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Disability is hidden variable in many police brutality cases

By Rebecca Cokley and Lawrence Carter-Long
On July 20, 2015

Freddie Gray, Eric Garner, Kajieme Powell, James Boyd, and Ethan Saylor were all killed in controversial and ultimately tragic interactions with law enforcement. Odds are, the first four names are more familiar to most people, but what these individuals share in addition to the troubling ways they died might come as a surprise. 

It’s not race.

All five individuals were disabled. 

Gray, who died in the custody of Baltimore police was reported to have an intellectual disability due to lead poisoning. Garner, died at the hands of Staten Island police, and was asthmatic. Powell, fatally shot by the St Louis Police Department, had a history of mental illness. Boyd, shot and killed by Albuquerque Police, also had a history of mental illness. Saylor, who had Down syndrome, died of asphyxia after an incident with off duty officers moonlighting as security guards in Frederick, Maryland. The medical examiner ruled Saylor’s death a homicide though no charges were filed. 

“Disability is the hidden variable in so many of both the day-to-day and worst-case violent interactions between citizens and law enforcement in the United States. Looking at disability allows us to see the intersections among incidents otherwise divided by race, class, gender, weapons used, and outcomes,” said David M. Perry, who has dropped more words on the topic of police violence and disability than any other journalist. 

“If we don’t get a handle on disability issues,” Perry continued, “we will not make meaningful headway in solving the problems of police violence and lack of trust in law enforcement in America.” 

A September 2014 review of San Francisco officer-involved shootings between 2005 and 2013 by KQED, found that a whopping 58 percent of people killed by law enforcement had “mental illness as a contributing factor.” 

A year before the Bay area investigation, a 2013 report by the Treatment Advocacy Center and National Sheriffs’ Association estimates that half of the people shot and killed by police in the U.S. “have mental health problems.” 

Much like how racial disparities in educational discipline reveal implicit biases that show how disability discrimination contributes to the school to prison pipeline, it is critical that we look deeply into disability issues within communities of color as they relate to law enforcement. 

There’s much to do, but we can begin by addressing these factors: 

  • Obtain accurate and up-to-date information. Currently, those monitoring police incidents with disabled people are largely restricted to using media reports for details which are often sketchy and incomplete at best. One way to correct this is to include disability data in the Death in Custody Act and track disabilities that have been acquired while in police custody. Gaining access to information being collected identifying race and gender, while adding disability and related subcategories would go a long way toward giving us an accurate accounting of the situation.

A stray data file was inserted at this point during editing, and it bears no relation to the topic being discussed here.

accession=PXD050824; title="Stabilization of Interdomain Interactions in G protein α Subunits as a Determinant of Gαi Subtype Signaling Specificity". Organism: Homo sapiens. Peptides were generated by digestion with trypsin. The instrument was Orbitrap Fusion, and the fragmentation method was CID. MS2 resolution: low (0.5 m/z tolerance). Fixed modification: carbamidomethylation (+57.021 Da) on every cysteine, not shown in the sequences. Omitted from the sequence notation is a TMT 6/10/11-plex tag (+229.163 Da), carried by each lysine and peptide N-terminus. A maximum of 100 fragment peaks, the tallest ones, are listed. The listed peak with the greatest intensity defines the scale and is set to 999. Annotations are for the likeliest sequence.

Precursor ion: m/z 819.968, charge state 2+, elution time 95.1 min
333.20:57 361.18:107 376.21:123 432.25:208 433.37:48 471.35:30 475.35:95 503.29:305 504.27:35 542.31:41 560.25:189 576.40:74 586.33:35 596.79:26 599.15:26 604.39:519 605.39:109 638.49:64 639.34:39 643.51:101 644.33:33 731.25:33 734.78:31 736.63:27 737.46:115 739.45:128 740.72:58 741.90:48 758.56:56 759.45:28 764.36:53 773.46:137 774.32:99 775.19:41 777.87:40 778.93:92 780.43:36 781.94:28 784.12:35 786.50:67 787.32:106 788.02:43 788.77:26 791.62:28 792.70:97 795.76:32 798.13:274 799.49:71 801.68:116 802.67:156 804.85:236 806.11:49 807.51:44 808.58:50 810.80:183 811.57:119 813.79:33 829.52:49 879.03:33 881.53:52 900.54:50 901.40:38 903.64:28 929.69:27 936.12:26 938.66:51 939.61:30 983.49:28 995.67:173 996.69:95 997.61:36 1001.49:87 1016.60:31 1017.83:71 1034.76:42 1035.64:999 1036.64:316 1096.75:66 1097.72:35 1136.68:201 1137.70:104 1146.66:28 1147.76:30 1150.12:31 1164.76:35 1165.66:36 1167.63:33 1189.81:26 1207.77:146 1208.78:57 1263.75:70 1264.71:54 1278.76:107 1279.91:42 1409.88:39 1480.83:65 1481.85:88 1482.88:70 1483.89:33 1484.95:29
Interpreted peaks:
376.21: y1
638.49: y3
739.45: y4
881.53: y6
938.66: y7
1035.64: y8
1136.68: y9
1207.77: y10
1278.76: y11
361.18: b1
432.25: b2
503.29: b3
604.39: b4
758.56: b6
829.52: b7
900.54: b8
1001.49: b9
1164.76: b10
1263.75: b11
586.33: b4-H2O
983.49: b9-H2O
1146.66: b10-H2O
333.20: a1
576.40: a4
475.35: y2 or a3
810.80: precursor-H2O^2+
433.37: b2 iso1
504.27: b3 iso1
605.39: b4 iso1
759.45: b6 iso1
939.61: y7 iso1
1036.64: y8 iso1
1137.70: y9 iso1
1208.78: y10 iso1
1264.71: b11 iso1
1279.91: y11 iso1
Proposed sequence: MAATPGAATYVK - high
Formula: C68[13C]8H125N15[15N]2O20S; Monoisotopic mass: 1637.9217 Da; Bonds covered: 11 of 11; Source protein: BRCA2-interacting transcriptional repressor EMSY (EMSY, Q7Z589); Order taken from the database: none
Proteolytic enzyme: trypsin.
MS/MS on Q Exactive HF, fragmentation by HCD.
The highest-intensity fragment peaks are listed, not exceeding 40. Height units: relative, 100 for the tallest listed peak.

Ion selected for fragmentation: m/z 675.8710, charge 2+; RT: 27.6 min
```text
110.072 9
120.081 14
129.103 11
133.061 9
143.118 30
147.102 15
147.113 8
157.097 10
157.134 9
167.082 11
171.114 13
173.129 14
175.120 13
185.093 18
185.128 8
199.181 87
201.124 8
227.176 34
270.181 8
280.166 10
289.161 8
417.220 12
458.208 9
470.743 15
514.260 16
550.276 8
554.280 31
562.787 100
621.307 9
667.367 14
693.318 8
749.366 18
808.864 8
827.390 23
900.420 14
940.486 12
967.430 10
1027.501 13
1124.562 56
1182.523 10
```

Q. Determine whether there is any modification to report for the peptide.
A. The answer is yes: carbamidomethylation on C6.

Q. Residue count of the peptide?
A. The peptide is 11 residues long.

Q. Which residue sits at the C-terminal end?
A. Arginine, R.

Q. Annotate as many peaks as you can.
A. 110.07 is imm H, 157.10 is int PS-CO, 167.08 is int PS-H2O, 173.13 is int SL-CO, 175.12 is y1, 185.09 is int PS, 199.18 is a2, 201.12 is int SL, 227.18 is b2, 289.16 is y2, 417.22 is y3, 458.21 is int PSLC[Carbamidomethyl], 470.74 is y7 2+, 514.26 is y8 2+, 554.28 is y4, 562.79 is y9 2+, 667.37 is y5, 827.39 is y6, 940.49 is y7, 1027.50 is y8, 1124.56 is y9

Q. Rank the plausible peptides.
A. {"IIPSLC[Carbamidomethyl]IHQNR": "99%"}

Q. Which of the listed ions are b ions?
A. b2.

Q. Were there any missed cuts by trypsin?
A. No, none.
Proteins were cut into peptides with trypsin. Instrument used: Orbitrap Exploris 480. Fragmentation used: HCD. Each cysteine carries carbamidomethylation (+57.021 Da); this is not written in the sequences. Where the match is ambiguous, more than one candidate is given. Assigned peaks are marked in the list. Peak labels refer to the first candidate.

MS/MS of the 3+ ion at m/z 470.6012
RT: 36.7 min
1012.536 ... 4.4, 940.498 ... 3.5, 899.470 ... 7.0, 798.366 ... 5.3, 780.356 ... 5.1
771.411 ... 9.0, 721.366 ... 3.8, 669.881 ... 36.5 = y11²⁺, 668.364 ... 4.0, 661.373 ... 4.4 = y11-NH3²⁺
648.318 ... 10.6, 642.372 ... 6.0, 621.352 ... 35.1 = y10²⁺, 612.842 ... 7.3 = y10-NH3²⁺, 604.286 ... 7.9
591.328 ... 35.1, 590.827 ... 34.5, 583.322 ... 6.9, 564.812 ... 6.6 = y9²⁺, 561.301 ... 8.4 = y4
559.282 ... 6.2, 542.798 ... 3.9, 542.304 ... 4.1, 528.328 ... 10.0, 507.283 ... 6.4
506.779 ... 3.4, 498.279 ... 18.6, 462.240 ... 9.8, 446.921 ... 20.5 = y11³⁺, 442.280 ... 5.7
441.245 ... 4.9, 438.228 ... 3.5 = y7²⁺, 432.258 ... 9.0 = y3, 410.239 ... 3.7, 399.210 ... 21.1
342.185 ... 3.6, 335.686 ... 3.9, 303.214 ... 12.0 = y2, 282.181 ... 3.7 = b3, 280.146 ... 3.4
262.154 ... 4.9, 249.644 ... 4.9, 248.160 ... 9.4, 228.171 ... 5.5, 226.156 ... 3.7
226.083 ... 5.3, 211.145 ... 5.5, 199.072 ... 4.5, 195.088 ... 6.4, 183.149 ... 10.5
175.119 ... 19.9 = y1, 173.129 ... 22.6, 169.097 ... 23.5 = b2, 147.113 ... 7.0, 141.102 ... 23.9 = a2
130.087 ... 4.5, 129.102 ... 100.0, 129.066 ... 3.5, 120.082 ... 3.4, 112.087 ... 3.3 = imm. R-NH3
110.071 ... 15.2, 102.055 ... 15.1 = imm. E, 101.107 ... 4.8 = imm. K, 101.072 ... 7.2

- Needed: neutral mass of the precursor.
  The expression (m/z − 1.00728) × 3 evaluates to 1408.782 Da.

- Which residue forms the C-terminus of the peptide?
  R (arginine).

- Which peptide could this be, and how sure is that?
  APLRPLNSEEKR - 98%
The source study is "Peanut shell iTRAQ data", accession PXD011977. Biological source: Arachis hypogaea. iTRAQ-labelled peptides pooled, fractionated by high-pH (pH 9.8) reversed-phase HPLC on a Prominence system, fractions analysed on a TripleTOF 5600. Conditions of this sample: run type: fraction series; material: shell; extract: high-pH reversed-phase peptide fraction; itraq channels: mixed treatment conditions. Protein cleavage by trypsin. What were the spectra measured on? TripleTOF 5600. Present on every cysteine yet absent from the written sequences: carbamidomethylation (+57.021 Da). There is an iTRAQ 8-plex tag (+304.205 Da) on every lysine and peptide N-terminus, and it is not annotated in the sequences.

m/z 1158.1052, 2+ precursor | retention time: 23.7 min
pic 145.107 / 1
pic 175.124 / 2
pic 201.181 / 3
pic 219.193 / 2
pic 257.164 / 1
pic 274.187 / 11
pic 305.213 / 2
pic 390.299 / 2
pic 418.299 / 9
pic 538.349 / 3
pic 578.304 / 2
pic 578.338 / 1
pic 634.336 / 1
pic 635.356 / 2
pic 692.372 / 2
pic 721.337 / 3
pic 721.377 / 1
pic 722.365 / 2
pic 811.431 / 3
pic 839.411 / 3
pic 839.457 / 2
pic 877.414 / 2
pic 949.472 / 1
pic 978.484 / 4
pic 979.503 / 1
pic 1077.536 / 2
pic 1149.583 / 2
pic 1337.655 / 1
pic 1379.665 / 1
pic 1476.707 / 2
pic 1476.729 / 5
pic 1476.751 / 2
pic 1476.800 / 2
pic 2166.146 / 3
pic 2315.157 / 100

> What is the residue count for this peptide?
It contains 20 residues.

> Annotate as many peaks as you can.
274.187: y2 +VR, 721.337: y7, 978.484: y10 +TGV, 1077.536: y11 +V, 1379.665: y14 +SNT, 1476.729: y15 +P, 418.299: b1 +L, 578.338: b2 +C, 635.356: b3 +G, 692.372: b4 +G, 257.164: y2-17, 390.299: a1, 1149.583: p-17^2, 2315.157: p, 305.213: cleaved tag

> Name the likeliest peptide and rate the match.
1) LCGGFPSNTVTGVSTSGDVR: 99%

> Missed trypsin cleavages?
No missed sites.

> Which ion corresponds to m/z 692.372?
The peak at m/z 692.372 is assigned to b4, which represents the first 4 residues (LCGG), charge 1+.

• Non-compliance isn’t automatically criminal. If law enforcement understood that, and acted accordingly, we could minimize the occurrence of police-related violence in all communities. The issues go beyond mental health. Diabetics experiencing insulin reactions have been mistakenly perceived as threatening or intoxicated. Deaf individuals have been pepper sprayed, tasered or worse because police officers didn’t know American Sign Language. 
  • People with cerebral palsy, which often causes speech difficulties and involuntary muscle tremors, have been inaccurately arrested for drunk driving. Some might assume mandatory CIT or Crisis Intervention Training would address these concerns, but there is precious little accountability or even agreed upon standards for assessing the long-term value of these programs. Community involvement can positively influence the CIT experience for all concerned, but to date, there remains no agreed-on standard for gauging or assessing what works. 
  • We need to end the use of solitary confinement as punishment and practice in detaining youth and people with disabilities. The ACLU contends that “solitary confinement can cause extreme psychological, physical, and developmental harm. For children, who are still developing and more vulnerable to irreparable harm, the risks are magnified – particularly for kids with disabilities or histories of trauma and abuse.”

This is the third of a 25-part weekly op-ed series by members of the Civil Rights Coalition on Police Reform, led by the Lawyers’ Committee for Civil Rights Under Law. 

Rebecca Cokley is the Executive Director of the National Council on Disability (NCD). Lawrence Carter-Long is NCD’s Public Affairs Specialist.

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